A c-section is surgery in which your baby is born through a cut that your doctor makes in your belly and uterus. If your pregnancy is healthy and you don’t have any medical complications, it’s best to have your baby through vaginal birth. However, sometimes your health care provider may suggest that you have a c-section for medical reasons. In these cases, a c-section can help to keep you and your baby safe.
You and your provider may schedule a c-section because of known pregnancy complications, such as:
- You’ve had a c-section in a previous pregnancy or other surgeries on your uterus.
- There are problems with the placenta. Placental problems can cause dangerous bleeding during vaginal birth.
- You have an infection, like HIV or genital herpes.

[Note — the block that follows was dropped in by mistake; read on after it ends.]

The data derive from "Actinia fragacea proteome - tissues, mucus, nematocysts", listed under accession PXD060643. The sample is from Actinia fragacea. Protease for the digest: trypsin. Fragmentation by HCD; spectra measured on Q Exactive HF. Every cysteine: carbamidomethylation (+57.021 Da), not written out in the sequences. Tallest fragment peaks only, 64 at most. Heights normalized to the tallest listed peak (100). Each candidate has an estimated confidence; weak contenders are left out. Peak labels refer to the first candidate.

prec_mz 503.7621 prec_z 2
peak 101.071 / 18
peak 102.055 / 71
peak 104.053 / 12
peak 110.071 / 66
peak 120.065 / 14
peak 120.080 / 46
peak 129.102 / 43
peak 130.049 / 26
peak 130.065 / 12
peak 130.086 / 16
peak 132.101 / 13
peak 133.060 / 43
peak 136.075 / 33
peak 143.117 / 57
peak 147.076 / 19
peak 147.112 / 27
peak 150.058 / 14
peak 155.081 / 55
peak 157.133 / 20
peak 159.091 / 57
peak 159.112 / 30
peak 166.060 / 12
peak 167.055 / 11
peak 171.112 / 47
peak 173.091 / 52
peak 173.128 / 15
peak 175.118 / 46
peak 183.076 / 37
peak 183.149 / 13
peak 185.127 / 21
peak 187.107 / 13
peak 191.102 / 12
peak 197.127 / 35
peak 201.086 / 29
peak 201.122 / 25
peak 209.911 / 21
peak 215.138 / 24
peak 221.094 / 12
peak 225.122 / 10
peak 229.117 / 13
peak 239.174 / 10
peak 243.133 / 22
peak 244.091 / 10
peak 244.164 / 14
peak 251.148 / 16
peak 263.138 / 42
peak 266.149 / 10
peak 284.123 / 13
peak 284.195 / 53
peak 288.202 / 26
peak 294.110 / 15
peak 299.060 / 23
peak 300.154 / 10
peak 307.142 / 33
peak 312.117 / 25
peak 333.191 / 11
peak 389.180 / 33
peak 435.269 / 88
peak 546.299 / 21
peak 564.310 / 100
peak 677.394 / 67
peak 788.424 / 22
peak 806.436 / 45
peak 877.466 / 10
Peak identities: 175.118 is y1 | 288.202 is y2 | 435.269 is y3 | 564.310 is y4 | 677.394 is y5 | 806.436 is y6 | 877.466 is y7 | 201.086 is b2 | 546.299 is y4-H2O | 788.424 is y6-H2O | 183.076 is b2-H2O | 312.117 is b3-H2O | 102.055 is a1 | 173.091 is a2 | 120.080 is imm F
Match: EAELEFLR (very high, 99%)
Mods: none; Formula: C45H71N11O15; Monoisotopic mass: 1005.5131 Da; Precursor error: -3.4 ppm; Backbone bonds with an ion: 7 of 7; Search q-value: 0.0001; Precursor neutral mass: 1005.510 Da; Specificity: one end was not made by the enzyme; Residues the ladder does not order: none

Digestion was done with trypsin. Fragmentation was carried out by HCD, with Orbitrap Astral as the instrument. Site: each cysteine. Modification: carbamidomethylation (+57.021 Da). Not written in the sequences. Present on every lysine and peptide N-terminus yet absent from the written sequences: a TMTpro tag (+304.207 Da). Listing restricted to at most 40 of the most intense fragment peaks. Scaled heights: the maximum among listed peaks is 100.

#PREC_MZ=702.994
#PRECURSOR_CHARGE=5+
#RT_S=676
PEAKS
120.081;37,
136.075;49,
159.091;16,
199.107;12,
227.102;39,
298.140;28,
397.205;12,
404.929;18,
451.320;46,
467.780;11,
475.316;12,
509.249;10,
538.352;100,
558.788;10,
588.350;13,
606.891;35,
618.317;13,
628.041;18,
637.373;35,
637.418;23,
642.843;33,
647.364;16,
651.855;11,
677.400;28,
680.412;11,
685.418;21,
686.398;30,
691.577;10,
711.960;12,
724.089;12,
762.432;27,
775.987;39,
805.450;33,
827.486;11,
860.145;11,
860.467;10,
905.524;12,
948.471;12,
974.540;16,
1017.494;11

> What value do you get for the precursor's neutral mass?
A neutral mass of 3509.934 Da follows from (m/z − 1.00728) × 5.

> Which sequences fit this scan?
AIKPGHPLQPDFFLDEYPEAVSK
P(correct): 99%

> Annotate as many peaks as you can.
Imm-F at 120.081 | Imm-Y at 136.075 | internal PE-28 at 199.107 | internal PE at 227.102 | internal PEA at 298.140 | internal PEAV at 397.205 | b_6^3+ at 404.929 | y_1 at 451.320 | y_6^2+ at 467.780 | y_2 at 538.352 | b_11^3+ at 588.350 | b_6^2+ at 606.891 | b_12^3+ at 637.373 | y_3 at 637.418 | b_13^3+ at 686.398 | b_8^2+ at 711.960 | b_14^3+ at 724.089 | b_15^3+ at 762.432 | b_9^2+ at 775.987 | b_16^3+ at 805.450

- You’re having multiples (twins, triplets or more).
- You have a chronic health condition, like diabetes or high blood pressure, that requires treatment.
There are also situations that come up during labor and childbirth that may require you to have an unplanned (emergency) c-section. Here are some possible reasons you may need to have an unplanned c-section:
- Your baby is too big to pass safely through the vagina.
- Your baby is in a breech position (his bottom or feet are facing down) or a transverse position (his shoulder is facing down). The best position for your baby at birth is head down.
- Labor is too slow or stops.
- Your baby’s umbilical cord slips into the vagina where it could be squeezed or flattened during vaginal birth. This is called umbilical cord prolapse.
- Your baby has problems during labor, like a slow heart rate. This is also called fetal distress.
- Your baby has a certain type of birth defect.
If you have concerns, speak with your health care provider.